By Farzana Hassan (Originally published April 15, 2016 on the Toronto SUN. Re-printed with permission)
News clips about “Hijabi Ice Princess” Zahra Lari have been making the rounds on social media, with captions saying she is “breaking barriers” and “melting the hearts” of television viewers.
Lari is a young woman from the United Arab Emirates making history as the first woman to compete in international figure skating while wearing a costume that, according to her, preserves Islamic modesty.
“I skate with the hijab. My costume is in line with Islamic tradition,” she says.
Actually it isn’t. One could even argue she is in stark violation of strict, Orthodox, Islamic requirements, despite her mother’s assertion Lari “hasn’t done anything anti-Islamic.”
Orthodoxy prescribes not only that Muslim women must show no skin; it also stipulates that clothes must not reveal the shape of a woman’s body, or draw attention to her in any way.
Lari’s tights and showy tops do not comply.
Of course none of this should matter and not just in professional sports.
But what it means is that if Lari is breaking barriers, it is not by wearing the hijab but rather by flouting the spirit of orthodox Islam’s strict regulations.
The simple and unpalatable truth for the Islamist lobby, who view her as a public relations gold mine, is that she would not be able to compete if she complied with the Islamist requirement to wear loose and drab clothing in public.
So what exactly is the hijab doing in all this?
Islamism — a political strain of Islam — wishes to establish its symbols and institutions in Canada and globally. The hijab is central to this.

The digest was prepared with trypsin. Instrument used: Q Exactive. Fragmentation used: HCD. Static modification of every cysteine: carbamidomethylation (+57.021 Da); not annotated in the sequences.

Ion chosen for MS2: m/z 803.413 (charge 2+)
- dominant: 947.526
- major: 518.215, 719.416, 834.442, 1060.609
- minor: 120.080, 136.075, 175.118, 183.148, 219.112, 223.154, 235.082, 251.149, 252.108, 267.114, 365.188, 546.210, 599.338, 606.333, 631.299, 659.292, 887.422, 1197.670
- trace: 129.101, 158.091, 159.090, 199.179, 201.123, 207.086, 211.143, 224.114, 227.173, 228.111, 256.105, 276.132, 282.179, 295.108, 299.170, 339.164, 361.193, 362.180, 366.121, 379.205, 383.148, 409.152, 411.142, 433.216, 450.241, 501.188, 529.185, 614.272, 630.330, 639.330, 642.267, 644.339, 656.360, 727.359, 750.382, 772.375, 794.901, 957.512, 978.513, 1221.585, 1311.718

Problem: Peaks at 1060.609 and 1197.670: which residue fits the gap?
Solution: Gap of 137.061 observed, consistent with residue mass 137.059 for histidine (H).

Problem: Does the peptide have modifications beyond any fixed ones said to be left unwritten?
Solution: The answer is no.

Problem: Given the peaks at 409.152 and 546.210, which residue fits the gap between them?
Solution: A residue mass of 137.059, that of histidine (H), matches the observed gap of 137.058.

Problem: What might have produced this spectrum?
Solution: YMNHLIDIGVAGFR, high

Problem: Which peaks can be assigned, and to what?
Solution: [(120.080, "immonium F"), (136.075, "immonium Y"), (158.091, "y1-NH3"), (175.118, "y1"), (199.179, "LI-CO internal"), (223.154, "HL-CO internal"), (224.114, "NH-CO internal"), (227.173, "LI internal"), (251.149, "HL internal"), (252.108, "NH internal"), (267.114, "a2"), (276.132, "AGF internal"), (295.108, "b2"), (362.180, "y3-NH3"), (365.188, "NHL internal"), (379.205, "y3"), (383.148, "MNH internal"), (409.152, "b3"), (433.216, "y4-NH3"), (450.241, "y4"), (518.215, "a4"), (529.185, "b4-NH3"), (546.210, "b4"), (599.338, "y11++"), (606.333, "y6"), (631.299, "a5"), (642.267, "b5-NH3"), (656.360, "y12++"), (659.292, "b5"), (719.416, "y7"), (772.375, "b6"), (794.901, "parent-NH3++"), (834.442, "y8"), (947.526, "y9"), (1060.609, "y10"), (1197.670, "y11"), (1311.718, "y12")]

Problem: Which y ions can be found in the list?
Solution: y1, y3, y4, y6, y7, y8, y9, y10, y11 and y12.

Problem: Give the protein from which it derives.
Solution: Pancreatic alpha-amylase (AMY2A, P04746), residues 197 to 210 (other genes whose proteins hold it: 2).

Muslim women can supposedly do anything in a hijab, even figure skate competitively.
Women’s groups in Ottawa recently celebrated world hijab day, and many supportive non-Muslim Canadian women wore them.
Such solidarity is touching, but the way the hijab is promoted and glamorized promotes the kind of patriarchy Canadian women should abhor.
The hijab is a garment born of the most virulent strain of systematic misogyny, derived from cultures that consider women dependent on men for their livelihood and liberty.
This world view insists on falsely portraying women as temptresses who ought to be removed from public gaze, ostensibly because they risk being sexually assaulted.
Are we to conclude from Lari’s so-called breaking of barriers that all is fine for women in the Islamic world? That the centuries of discrimination – the oppressive sharia laws, the honour killings, the forced marriages, the polygamy, the genital mutilation – have disappeared?
Does Lari’s decision to participate in a figure skating competition mean most Muslim women have broken social barriers and acquired the power to make choices for themselves?
In fact, all the horrifying barriers to women remain in much of the Islamic world, where both the legal framework and social norms combine to make life miserable for millions of Muslim women.
Of course, Lari is entitled to aspire to skating success. But she is, inadvertently, sending the wrong message about the plight of Muslim women and has become a poster girl for the Islamist hijabi lobby.
Unfortunately, this has convinced even some liberal and moderate Muslims that her example is somehow a victory for Muslim women. The continuing oppression of women in much of the Muslim world shows this is clearly not the case.
Lari would have done better to disown the hijab as a symbol of patriarchy and insist on wearing what other skaters do.
That would have been courageous.
Farzana Hassan is a Pakistani-Canadian author, speaker, and human rights activist. She is a former President of the Muslim Canadian Congress.